# dls = TextDataLoaders.from_df(df, path=path, text_col='text', label_col='label', valid_col='is_valid')
db = DataBlock(
blocks = (TextBlock.from_folder(path, max_vocab=10_000, seq_len=256), CategoryBlock),
get_items=get_text_files,
splitter=GrandparentSplitter(valid_name='test'),
get_y=parent_label
)
dls = db.dataloaders(path, path = path)
dls.show_batch(max_n=2)
len(dls.vocab[0]),dls.device,dls.one_batch()[0].size()
learn = Learner(dls, Transformer(k=256, heads=8, depth=4, seq_length=256, num_tokens=len(dls.vocab[0]), num_classes=2, device=dls.device), metrics=[accuracy])
learn.lr_find()
learn.fit_one_cycle(6, 5.7e5) # We can increase depth & more to improve the result
Fast.AI approach
learn = text_classifier_learner(dls, AWD_LSTM, drop_mult=0.5, metrics=accuracy)
learn.fine_tune(4, 1e2)
learn.show_results()
class SelfAttentionAutoRegressive(Module):
def __init__(self, k, heads=8):
self.k, self.heads = k, heads
# These compute the queries, keys and values for all
# heads (as a single concatenated vector)
self.tokeys = nn.Linear(k, k * heads, bias=False)
self.toqueries = nn.Linear(k, k * heads, bias=False)
self.tovalues = nn.Linear(k, k * heads, bias=False)
# This unifies the outputs of the different heads into
# a single kvector
self.unifyheads = nn.Linear(heads * k, k)
def forward(self, x):
b, t, k = x.size()
h = self.heads
queries = self.toqueries(x).view(b, t, h, k)
keys = self.tokeys(x) .view(b, t, h, k)
values = self.tovalues(x) .view(b, t, h, k)
#  fold heads into the batch dimension ... contiguous = reshapes matrix in memory
keys = keys.transpose(1, 2).contiguous().view(b * h, t, k)
queries = queries.transpose(1, 2).contiguous().view(b * h, t, k)
values = values.transpose(1, 2).contiguous().view(b * h, t, k)
queries = queries / (k ** (1/4))
keys = keys / (k ** (1/4))
#  get dot product of queries and keys, and scale
dot = torch.bmm(queries, keys.transpose(1, 2))
indices = torch.triu_indices(t, t, offset=1, device='cuda') # OBS this also changed
dot[:, indices[0], indices[1]] = float('inf')
#  dot has size (b*h, t, t) containing raw weights
dot = F.softmax(dot, dim=2)
#  dot now contains rowwise normalized weights
# apply the self attention to the values
out = torch.bmm(dot, values).view(b, h, t, k)
# swap h, t back, unify heads
out = out.transpose(1, 2).contiguous().view(b, t, h * k)
return self.unifyheads(out)
class TransformerBlock(Module):
def __init__(self, k, heads):
super().__init__()
self.attention = SelfAttentionAutoRegressive(k, heads=heads)
self.norm1 = nn.LayerNorm(k)
self.norm2 = nn.LayerNorm(k)
self.ff = nn.Sequential(
nn.Linear(k, 4 * k),
nn.ReLU(),
nn.Linear(4 * k, k)
)
def forward(self, x):
attended = self.attention(x)
x = self.norm1(attended + x)
fedforward = self.ff(x)
return self.norm2(fedforward + x)
class Transformer(Module):
def __init__(self, k, heads, depth, seq_length, num_tokens, device):
super().__init__()
self.device = device
self.seq_length = seq_length
self.num_tokens = num_tokens
self.token_emb = nn.Embedding(num_tokens, k)
self.pos_emb = nn.Embedding(seq_length, k)
# The sequence of transformer blocks that does all the
# heavy lifting
tblocks = [TransformerBlock(k=k, heads=heads) for x in range(depth)]
self.tblocks = nn.Sequential(*tblocks)
# Maps the final output sequence to class logits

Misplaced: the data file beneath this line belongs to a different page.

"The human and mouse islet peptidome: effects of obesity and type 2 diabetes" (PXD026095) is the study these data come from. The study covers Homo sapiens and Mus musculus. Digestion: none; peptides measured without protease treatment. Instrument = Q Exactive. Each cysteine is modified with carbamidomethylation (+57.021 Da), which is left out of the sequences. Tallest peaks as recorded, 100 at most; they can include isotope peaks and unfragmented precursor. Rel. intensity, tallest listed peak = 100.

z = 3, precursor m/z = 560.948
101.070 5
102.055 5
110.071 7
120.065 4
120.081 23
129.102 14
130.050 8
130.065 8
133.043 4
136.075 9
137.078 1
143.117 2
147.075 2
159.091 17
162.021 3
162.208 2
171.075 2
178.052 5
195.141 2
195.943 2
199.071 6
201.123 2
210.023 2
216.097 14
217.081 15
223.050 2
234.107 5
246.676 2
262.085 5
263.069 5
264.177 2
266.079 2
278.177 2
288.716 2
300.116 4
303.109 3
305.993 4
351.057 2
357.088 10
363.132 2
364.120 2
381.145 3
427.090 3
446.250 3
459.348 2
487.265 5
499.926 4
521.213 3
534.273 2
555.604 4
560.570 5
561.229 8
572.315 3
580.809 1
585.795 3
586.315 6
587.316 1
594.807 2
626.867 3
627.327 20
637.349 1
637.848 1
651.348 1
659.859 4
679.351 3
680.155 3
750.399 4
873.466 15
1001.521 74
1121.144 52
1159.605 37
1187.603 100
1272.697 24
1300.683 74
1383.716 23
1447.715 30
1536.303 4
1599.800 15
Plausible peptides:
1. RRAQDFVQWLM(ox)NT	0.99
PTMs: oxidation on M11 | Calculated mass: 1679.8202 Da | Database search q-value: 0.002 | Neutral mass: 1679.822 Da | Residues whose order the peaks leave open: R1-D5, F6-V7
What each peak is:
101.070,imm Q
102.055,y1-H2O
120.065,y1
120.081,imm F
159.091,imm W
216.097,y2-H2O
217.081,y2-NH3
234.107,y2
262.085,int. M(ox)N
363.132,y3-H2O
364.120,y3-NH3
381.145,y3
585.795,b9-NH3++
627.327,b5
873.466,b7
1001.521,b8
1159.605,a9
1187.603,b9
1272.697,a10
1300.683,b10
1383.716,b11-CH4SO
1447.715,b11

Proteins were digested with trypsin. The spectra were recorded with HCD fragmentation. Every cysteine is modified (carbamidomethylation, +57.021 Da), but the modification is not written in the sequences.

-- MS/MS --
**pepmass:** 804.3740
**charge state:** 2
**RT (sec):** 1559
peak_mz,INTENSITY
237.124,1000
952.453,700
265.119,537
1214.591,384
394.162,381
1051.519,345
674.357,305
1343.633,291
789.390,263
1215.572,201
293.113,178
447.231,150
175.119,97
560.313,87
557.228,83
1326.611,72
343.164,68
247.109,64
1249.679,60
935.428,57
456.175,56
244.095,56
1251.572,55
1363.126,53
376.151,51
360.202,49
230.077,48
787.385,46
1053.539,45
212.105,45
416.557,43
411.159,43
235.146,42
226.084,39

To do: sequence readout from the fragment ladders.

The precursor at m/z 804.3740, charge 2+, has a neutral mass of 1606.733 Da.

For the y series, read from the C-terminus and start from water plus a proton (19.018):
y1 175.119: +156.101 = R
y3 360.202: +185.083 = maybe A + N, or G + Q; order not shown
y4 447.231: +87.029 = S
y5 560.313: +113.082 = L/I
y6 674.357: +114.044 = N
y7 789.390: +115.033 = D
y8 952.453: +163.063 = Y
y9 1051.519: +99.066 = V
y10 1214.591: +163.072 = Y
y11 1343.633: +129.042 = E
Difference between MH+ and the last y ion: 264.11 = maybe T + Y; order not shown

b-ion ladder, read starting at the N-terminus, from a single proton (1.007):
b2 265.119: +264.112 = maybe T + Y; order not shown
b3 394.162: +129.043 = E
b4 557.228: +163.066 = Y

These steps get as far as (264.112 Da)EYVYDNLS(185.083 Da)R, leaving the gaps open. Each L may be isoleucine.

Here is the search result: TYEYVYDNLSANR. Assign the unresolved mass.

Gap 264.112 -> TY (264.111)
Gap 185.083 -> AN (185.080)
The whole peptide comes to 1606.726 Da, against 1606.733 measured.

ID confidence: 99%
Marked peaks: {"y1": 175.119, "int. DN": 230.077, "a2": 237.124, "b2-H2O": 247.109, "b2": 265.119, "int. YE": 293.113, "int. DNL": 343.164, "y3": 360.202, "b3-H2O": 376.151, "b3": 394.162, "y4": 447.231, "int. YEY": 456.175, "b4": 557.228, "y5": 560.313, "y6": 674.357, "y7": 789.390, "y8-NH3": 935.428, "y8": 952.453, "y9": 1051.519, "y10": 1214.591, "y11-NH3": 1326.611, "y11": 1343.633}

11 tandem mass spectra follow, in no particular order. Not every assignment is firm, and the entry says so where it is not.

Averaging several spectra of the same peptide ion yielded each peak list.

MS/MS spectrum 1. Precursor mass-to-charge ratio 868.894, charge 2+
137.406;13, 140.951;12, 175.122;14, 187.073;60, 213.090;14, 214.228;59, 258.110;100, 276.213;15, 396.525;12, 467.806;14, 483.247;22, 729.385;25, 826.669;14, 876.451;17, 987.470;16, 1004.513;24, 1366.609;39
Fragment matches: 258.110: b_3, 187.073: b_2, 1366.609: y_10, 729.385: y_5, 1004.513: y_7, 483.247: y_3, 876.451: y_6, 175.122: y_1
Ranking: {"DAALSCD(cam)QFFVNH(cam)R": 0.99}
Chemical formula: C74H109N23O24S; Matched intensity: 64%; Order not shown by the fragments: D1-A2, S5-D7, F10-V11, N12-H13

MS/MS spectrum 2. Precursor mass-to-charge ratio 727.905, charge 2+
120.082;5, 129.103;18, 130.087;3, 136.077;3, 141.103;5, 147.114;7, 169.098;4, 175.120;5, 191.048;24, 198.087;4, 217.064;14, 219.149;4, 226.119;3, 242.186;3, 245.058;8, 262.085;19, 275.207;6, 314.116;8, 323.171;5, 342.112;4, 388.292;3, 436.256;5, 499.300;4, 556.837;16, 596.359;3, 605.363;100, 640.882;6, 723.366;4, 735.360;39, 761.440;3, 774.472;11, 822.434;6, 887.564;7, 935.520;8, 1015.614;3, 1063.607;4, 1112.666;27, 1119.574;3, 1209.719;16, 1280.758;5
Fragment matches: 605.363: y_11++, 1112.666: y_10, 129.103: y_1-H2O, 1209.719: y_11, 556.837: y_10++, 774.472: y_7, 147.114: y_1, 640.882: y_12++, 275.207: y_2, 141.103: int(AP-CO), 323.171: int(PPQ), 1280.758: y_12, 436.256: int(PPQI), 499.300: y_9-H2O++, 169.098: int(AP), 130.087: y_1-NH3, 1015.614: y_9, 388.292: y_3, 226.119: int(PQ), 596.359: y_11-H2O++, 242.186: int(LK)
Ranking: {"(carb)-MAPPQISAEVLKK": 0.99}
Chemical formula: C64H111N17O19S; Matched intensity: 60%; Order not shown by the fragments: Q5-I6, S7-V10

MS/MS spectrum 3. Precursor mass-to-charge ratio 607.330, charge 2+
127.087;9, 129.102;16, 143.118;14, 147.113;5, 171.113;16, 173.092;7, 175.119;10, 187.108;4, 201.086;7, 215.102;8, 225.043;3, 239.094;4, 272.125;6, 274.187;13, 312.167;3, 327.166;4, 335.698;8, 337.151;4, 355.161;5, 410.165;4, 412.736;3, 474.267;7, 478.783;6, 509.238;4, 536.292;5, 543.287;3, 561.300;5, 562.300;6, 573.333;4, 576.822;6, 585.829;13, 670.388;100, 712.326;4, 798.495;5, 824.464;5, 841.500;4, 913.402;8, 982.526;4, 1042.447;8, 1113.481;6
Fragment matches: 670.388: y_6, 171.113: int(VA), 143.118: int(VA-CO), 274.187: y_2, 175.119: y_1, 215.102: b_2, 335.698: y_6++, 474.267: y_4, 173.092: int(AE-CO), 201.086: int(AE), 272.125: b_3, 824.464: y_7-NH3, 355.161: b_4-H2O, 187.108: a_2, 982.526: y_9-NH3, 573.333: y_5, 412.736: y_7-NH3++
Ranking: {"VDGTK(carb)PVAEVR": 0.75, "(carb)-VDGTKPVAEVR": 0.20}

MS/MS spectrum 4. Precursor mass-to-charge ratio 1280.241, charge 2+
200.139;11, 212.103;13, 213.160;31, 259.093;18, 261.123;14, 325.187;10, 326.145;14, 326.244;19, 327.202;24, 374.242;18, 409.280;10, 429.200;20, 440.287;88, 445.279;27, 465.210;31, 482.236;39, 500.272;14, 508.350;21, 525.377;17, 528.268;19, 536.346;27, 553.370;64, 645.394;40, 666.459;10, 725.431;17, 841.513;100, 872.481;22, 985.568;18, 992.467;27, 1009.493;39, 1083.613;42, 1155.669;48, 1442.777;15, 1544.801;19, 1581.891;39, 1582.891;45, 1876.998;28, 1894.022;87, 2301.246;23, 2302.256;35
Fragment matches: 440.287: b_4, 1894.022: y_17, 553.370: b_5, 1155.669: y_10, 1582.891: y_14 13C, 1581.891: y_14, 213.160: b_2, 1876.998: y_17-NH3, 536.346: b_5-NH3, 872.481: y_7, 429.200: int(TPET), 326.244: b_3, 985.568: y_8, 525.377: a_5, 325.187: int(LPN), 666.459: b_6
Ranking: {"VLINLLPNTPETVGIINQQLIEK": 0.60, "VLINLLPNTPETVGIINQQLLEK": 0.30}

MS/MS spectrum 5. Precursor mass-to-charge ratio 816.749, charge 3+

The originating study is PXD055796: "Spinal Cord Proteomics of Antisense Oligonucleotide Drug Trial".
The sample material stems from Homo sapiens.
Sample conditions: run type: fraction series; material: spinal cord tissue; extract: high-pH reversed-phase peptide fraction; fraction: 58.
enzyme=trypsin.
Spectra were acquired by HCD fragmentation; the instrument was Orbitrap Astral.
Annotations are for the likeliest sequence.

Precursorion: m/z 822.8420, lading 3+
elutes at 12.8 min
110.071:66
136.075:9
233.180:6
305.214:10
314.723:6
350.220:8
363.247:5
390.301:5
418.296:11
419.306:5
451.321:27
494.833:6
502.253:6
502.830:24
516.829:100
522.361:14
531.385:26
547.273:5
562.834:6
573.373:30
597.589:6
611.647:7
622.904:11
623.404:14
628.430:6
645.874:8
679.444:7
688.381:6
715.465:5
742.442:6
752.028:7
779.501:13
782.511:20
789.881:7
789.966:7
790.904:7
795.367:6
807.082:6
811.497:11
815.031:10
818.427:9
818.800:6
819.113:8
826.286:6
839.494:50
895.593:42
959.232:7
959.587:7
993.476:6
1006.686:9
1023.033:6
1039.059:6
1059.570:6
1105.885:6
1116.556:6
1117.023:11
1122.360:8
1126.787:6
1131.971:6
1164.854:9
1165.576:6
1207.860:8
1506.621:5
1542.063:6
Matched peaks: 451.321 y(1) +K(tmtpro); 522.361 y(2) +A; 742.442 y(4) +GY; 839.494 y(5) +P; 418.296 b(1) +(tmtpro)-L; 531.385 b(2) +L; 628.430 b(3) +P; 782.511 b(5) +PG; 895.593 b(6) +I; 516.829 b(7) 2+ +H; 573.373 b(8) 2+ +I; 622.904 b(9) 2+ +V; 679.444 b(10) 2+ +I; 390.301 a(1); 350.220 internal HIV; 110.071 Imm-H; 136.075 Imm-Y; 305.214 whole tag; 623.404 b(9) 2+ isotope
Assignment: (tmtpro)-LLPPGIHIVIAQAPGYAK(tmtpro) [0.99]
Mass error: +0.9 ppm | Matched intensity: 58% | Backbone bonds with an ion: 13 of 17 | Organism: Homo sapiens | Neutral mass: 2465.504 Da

self.toprobs = nn.Linear(k, num_tokens)
def forward(self, x):
"""
:param x: A (b, t) tensor of integer values representing
words (in some predetermined vocabulary).
:return: A (b, c) tensor of logprobabilities over the
classes (where c is the nr. of classes).
"""
# generate token embeddings
# print(x.size())
tokens = self.token_emb(x)
b, t, k = tokens.size()
# print(b, t, k)
# generate position embeddings
positions = torch.arange(t, device=self.device)
positions = self.pos_emb(positions)[None, :, :].expand(b, t, k)
x = tokens + positions
x = self.tblocks(x)
# Averagepool over the t dimension and project to class
# probabilities
x = self.toprobs(x.view(b*t, k)).view(b, t, self.num_tokens)
# print(x.size())
return F.log_softmax(x, dim=2)
path = untar_data(URLs.IMDB_SAMPLE)
path.ls()
df = pd.read_csv(path/'texts.csv')
df.head(1)
dls = TextDataLoaders.from_df(df, path=path, text_col='text', is_lm=True, valid_col='is_valid', seq_len=256)
dls.show_batch(max_n=1)
len(dls.vocab),dls.one_batch()[0].size()
learn = Learner(dls, Transformer(k=256, heads=8, depth=3, seq_length=256, num_tokens=len(dls.vocab), device=dls.device), loss_func=CrossEntropyLossFlat())
learn.freeze()
learn.lr_find()
learn.unfreeze()
learn.fit_one_cycle(4) # Add suggested LR if you'd like
learn.fit_one_cycle(4)
learn.fit_one_cycle(4)
def predict(self, text, n_words=1, no_unk=True, temperature=1., min_p=None, no_bar=False,
decoder=decode_spec_tokens, only_last_word=False):
"Return `text` and the `n_words` that come after"
idxs = idxs_all = self.dls.test_dl([text]).items[0].to(self.dls.device)
if no_unk: unk_idx = self.dls.vocab.index(UNK)
for _ in (range(n_words) if no_bar else progress_bar(range(n_words), leave=False)):
with self.no_bar(): preds,_ = self.get_preds(dl=[(idxs[None],)])
# print(preds.size())
res = preds[0][1]
if no_unk: res[unk_idx] = 0.
if min_p is not None:
if (res >= min_p).float().sum() == 0:
warn(f"There is no item with probability >= {min_p}, try a lower value.")
else: res[res < min_p] = 0.
if temperature != 1.: res.pow_(1 / temperature)
idx = torch.multinomial(res, 1).item()
idxs = idxs_all = torch.cat([idxs_all, idxs.new([idx])])
if only_last_word: idxs = idxs[1][None]
num = self.dls.train_ds.numericalize
tokens = [num.vocab[i] for i in idxs_all if num.vocab[i] not in [BOS, PAD]]
sep = self.dls.train_ds.tokenizer.sep
return sep.join(decoder(tokens))
@delegates(Learner.get_preds)
def get_preds(self, concat_dim=1, **kwargs):
return super().get_preds(concat_dim=concat_dim, **kwargs)
predict(learn, "I think its a very", n_words=20, temperature=1.)
learn.save('gen.pkl')
!wget https://cs.stanford.edu/people/karpathy/charrnn/shakespear.txt
FastAI way
predict(language_model_learner(dls, AWD_LSTM), "I think its", n_words=2, temperature=1.)